Rystad Energy Research said that the floating of a delinquent container ship in the Suez Canal, one of the world’s busiest trade lanes, may delay the delivery of about one million tons of liquefied natural gas to Europe, on ten ships, if the suspension of navigation continues for two weeks.
Rescue officials said resolving the delinquent ship in the canal could take weeks. The canal is the main conduit for Europe’s imports of LNG from the Middle East and some shipments from the Mediterranean to Asia.
Rystad reported that Qatar, a major producer of liquefied gas, shipped nearly 260 cargoes to Europe in 2020 via the canal.
“Even if the road opens within a week, there is a long line of cargoes waiting to cross the canal. Return to normal flow will take some time,” said Carlos Torres Diaz, head of Rystad’s gas and electricity markets.
There are three shipments for delivery in early April that were waiting for Wednesday to cross into the Mediterranean, and there are at least two shipments in the Arabian Sea on the way to the Suez Canal.
Lucas Schmidt, an analyst at Wood Mackenzie, said that the LNG tanker “Golar Tundra” had loaded from the Idku terminal in Egypt on March 21 and was on its way to Asia. At the southern end of the canal, the tanker was waiting to cross, carrying a cargo from Qatar.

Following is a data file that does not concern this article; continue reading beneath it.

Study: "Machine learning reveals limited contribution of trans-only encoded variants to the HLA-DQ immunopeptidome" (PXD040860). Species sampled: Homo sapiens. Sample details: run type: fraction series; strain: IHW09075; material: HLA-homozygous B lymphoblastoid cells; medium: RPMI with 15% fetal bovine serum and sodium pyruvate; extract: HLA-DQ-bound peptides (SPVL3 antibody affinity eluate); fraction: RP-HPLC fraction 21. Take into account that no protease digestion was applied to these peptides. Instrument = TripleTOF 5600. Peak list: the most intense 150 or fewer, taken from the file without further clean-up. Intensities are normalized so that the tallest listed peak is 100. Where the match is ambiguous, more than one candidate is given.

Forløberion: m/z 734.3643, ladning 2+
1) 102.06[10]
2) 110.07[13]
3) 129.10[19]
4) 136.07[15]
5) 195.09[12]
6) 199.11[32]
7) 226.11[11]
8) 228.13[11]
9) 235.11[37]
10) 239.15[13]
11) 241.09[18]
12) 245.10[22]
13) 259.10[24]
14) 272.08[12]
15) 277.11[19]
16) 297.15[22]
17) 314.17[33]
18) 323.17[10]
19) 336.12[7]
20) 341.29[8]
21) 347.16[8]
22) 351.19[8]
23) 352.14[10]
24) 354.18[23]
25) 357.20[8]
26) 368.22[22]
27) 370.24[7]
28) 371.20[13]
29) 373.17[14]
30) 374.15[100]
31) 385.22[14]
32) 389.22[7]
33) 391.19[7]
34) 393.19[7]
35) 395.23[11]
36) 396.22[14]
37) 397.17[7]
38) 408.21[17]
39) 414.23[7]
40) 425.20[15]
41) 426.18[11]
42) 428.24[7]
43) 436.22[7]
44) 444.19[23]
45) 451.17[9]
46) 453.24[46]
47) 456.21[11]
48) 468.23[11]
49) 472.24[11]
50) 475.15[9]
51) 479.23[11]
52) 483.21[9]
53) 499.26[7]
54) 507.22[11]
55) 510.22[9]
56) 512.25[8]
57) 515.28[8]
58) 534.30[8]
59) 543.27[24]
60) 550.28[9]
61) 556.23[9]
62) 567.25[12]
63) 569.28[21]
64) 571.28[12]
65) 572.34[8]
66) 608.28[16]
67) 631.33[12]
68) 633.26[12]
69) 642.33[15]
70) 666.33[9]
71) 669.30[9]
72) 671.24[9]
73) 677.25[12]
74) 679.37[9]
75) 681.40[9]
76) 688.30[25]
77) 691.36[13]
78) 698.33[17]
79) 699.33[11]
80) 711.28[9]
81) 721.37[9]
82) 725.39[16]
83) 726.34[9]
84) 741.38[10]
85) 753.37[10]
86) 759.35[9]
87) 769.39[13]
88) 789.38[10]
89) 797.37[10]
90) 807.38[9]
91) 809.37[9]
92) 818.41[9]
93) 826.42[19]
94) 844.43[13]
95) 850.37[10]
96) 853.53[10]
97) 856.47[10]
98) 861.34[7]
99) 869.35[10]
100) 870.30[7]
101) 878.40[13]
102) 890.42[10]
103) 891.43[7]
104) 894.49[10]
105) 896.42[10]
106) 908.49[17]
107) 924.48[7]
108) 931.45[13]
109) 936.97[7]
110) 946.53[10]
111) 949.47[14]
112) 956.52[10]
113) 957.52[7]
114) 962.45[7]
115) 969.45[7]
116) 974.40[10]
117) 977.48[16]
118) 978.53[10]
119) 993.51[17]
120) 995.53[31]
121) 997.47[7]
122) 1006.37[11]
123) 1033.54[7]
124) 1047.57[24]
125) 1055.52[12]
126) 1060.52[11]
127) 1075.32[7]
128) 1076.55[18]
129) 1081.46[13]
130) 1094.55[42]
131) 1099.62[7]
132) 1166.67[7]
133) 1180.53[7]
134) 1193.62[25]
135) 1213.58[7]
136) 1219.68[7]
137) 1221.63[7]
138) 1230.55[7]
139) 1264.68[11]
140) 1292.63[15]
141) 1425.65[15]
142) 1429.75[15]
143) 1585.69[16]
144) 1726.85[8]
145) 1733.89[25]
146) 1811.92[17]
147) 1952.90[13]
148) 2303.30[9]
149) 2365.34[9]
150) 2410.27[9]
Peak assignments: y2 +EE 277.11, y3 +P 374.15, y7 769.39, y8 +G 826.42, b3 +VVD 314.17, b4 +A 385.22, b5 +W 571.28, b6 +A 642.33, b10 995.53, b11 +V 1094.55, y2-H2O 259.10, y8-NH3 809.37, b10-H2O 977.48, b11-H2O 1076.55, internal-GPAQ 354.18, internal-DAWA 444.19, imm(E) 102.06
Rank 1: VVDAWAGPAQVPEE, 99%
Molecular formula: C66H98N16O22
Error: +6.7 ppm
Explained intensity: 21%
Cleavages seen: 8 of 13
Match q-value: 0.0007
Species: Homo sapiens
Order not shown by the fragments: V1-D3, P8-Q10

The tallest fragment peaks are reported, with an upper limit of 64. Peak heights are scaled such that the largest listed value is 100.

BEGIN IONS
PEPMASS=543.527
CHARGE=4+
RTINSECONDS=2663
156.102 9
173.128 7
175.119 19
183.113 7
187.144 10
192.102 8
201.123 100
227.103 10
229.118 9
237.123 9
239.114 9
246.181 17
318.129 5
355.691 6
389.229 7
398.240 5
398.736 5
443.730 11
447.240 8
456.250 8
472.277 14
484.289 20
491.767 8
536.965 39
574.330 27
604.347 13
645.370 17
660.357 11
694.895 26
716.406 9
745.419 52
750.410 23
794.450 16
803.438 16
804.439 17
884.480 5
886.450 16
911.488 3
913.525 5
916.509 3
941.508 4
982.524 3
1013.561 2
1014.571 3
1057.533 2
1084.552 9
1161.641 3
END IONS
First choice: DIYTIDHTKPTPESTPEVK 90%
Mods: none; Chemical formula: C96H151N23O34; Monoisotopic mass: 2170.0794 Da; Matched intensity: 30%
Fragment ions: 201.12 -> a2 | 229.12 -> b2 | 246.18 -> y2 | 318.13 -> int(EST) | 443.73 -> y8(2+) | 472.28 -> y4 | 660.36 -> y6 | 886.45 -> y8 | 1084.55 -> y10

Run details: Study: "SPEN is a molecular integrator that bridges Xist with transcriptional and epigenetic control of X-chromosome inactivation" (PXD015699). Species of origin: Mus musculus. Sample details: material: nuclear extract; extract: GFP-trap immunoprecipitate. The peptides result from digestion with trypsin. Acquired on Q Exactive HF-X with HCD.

A spokesman for the company “Inagas” for the operation of power transmission systems said that the delivery of liquefied gas cargoes to seven re-gasification ports in Spain had not been affected yet.
He added, “No liquefied gas ship bound for Spain has been affected by the delinquent ship in the Suez Canal, and no ships are scheduled to come from countries that use this route in the next two weeks.”
During the winter season in the Northern Hemisphere, when heating demand grows, congestion in the Panama Canal contributes to pushing spot LNG prices in Asia to record levels as shipping companies are forced to resort to longer and more expensive routes.
The spring season and the pipeline network could contain the price increase this time.
Schmidt said rental costs were low, around $ 30,000 a day, but could rise if the unrest continues.
Kepler Consulting said on Wednesday that shipping companies may have to reverse course and sail around the Cape of Good Hope, or wait in the Red Sea or the Mediterranean while waiting for the delinquent vessel (Evergreen) to float.
Rystad confirmed that the journey from Suez to northwestern Europe takes about nine days at medium speeds. The company added that the journey from Qatar to northwestern Europe takes about 17 days, but re-routing the route around the Cape of Good Hope may take more than 30 days.
“It could be an ideal opportunity for US manufacturers to place more orders at a time of crisis for the transportation route,” said Torres Diaz.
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